Confucian philosophy and norms of filial devotion have been deeply ingrained in many Asian relatives, one of which is the conviction that children must look out for their elders in all facets of their lives. This frequently results in kids having high expectations, particularly for their children’s academic performance. Chinese families have a particularly high expectation for this because they want their kids to pursue careers in engineering or medicine in order to achieve high socioeconomic status and to honor their parents ‘ lifetime efforts ( Chao & Tseng, 2002 ).

A child’s sense of self-worth can also be damaged by the relentless pressure to succeed. They lose sight of the fact that their natural benefit extends beyond the accomplishments they have attained and become convinced that only their academic or another efforts determine their worthwhile.

Although these aspirations are not essentially harmful, they can harm one’s emotional wellness. They can cause burnout, anxiety, unhappiness, and tension. Additionally, they may make kids feel as though they are constantly on the verge of being shunned by their home and are trapped in a loop of fear and deception.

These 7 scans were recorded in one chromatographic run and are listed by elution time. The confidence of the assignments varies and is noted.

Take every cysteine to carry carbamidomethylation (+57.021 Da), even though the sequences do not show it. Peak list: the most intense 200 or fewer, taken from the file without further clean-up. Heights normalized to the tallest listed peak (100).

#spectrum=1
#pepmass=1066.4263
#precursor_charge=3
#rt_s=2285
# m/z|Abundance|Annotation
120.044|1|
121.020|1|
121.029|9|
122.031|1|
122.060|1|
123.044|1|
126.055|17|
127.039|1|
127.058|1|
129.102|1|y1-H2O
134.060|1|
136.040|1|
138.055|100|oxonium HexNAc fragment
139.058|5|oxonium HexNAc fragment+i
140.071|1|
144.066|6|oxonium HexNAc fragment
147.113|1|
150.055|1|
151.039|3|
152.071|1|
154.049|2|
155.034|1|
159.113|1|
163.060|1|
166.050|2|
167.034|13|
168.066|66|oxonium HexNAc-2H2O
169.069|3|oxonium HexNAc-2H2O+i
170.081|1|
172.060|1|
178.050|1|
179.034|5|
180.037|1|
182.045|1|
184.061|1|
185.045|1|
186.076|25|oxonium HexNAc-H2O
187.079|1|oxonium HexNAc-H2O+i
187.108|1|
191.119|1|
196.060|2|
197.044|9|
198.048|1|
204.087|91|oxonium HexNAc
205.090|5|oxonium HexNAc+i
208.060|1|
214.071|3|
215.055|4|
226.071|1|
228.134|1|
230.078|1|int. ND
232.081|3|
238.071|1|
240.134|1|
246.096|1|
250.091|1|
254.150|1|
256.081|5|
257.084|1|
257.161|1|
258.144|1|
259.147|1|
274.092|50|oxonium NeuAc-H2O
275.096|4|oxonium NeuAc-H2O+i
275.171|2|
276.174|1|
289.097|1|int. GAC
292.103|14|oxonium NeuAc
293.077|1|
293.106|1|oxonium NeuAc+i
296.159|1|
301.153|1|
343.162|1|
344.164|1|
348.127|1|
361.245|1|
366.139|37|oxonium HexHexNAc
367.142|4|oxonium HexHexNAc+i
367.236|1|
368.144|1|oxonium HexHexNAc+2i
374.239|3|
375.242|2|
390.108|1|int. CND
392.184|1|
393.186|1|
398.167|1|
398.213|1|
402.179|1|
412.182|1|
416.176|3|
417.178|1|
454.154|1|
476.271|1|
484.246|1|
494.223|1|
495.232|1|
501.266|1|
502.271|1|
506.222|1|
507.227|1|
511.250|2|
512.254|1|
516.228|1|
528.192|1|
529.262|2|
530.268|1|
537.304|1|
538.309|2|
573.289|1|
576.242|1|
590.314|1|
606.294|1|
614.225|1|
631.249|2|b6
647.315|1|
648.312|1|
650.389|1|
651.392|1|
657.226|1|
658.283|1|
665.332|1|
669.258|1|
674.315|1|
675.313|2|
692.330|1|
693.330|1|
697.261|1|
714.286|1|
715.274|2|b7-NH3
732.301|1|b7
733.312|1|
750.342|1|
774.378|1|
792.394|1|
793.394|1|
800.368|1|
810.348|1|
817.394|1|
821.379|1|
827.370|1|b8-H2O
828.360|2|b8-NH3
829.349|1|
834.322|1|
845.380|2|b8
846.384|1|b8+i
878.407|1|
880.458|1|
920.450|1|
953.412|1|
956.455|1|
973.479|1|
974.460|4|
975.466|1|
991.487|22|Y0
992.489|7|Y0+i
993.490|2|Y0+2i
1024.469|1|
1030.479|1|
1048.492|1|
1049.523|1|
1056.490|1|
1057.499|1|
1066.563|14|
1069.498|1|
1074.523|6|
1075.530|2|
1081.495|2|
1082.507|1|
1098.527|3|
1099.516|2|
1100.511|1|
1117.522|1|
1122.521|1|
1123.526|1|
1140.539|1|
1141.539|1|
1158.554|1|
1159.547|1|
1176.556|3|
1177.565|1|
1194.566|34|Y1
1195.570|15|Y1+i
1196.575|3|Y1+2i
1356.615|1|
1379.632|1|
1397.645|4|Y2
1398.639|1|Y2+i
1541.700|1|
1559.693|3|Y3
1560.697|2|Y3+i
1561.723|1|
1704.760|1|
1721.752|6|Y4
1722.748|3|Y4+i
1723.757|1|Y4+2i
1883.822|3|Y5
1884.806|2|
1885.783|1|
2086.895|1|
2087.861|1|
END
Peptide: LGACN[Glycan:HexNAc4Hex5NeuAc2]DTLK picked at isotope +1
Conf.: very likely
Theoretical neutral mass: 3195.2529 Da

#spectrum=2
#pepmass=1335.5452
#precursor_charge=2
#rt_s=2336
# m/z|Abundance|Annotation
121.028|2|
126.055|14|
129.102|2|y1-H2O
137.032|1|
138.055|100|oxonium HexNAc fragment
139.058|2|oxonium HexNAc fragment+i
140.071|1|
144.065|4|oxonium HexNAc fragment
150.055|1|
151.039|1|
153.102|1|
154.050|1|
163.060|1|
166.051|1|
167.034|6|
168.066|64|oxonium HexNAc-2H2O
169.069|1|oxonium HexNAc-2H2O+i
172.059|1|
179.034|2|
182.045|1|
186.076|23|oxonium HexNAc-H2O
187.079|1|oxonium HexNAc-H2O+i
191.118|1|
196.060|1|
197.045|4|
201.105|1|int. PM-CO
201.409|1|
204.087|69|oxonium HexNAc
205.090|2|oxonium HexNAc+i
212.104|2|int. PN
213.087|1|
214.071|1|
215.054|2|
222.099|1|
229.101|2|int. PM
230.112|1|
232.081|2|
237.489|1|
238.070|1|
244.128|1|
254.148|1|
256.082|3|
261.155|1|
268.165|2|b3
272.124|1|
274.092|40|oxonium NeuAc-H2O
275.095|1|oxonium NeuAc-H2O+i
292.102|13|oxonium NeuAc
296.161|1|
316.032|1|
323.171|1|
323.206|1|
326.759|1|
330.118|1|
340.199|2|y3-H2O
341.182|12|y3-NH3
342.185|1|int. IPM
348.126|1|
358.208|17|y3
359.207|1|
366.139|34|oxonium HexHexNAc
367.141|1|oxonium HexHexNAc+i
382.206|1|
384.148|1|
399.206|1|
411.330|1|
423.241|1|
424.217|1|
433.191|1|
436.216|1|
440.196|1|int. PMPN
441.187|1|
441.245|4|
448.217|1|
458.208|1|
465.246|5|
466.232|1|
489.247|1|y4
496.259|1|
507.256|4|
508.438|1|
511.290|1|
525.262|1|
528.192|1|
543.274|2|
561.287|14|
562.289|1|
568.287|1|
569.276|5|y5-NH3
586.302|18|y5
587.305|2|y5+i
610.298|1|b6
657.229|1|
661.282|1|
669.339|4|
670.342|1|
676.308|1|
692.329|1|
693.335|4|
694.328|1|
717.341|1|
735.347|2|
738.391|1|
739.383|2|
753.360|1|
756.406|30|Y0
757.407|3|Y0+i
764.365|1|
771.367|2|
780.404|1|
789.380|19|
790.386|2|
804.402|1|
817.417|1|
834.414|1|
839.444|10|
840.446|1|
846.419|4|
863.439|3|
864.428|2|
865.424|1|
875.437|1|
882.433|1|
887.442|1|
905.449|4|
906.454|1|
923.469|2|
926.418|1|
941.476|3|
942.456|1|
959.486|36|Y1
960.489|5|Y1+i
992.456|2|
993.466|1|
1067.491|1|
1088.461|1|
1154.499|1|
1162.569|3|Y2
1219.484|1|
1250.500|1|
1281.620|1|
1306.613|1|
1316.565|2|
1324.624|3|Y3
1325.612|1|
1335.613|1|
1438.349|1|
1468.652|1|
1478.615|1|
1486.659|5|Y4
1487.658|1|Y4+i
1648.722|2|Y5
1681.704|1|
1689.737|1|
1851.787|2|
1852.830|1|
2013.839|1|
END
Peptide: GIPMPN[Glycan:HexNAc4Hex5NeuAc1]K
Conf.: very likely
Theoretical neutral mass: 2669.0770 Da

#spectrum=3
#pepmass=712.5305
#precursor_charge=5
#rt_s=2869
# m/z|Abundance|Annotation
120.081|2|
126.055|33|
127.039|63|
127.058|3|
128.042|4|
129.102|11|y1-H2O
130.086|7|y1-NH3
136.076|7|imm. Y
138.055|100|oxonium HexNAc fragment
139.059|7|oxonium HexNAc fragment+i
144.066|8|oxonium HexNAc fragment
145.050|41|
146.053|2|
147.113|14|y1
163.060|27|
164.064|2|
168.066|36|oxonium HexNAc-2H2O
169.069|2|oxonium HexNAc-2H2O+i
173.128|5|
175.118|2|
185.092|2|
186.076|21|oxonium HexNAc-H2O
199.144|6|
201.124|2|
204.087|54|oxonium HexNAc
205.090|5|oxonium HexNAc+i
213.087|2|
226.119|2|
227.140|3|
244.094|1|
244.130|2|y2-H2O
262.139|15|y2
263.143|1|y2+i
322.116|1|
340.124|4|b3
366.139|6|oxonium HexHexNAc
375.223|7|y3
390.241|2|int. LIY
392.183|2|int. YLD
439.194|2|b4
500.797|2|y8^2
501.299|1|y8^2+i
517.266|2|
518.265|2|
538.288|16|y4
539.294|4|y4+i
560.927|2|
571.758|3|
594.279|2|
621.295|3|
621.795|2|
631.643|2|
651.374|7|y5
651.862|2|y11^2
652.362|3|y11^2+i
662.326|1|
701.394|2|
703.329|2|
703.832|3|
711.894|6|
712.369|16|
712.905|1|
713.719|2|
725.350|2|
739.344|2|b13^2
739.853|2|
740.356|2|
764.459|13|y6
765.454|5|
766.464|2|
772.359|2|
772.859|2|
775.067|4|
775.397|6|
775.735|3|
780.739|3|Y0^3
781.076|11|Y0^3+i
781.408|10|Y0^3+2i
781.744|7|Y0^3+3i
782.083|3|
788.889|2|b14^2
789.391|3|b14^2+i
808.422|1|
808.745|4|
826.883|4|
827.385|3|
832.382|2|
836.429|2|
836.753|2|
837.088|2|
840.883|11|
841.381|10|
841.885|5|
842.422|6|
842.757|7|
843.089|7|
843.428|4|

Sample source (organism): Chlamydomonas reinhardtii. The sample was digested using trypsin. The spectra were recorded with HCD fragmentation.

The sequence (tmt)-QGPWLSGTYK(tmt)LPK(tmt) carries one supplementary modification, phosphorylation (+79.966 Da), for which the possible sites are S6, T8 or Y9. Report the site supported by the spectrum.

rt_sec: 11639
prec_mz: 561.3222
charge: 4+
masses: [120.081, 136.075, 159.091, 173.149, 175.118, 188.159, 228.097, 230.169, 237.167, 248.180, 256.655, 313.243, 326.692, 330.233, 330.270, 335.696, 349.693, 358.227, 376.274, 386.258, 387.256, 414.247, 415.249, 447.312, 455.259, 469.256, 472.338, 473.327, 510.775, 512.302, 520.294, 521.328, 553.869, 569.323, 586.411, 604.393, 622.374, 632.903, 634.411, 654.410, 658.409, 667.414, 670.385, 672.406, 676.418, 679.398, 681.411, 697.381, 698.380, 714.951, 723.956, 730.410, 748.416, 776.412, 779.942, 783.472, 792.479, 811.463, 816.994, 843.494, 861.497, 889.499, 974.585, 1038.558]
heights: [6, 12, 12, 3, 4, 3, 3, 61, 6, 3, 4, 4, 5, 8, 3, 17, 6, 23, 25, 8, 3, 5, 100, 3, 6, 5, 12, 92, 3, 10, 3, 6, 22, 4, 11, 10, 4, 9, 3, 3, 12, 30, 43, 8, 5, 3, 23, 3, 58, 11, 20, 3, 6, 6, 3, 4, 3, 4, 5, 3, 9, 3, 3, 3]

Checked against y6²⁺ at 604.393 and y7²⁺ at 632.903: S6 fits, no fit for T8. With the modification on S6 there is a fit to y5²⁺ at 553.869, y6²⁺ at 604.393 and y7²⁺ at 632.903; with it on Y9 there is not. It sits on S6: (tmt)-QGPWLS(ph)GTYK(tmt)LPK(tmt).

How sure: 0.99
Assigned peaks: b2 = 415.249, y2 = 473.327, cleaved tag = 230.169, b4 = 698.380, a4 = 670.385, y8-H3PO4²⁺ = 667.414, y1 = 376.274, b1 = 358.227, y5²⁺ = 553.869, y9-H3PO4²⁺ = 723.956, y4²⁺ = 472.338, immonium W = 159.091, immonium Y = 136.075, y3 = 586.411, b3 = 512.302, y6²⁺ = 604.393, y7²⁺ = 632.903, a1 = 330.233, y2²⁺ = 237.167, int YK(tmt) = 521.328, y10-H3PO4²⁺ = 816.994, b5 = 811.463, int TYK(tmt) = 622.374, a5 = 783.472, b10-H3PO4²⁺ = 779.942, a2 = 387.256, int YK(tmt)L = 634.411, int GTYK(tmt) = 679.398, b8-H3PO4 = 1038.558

Additionally, a lot of these extraordinarily great objectives are the result of pain that many Eastern immigrant relatives have personally gone through. As a result, they might feel the need to “appear as angels about in your vision,” according to Perform. The need for greater equality and understanding between parents and children is becoming more and more prevalent among members of the Asiatic American society, despite the fact that this is a challenging dynamic to overcome.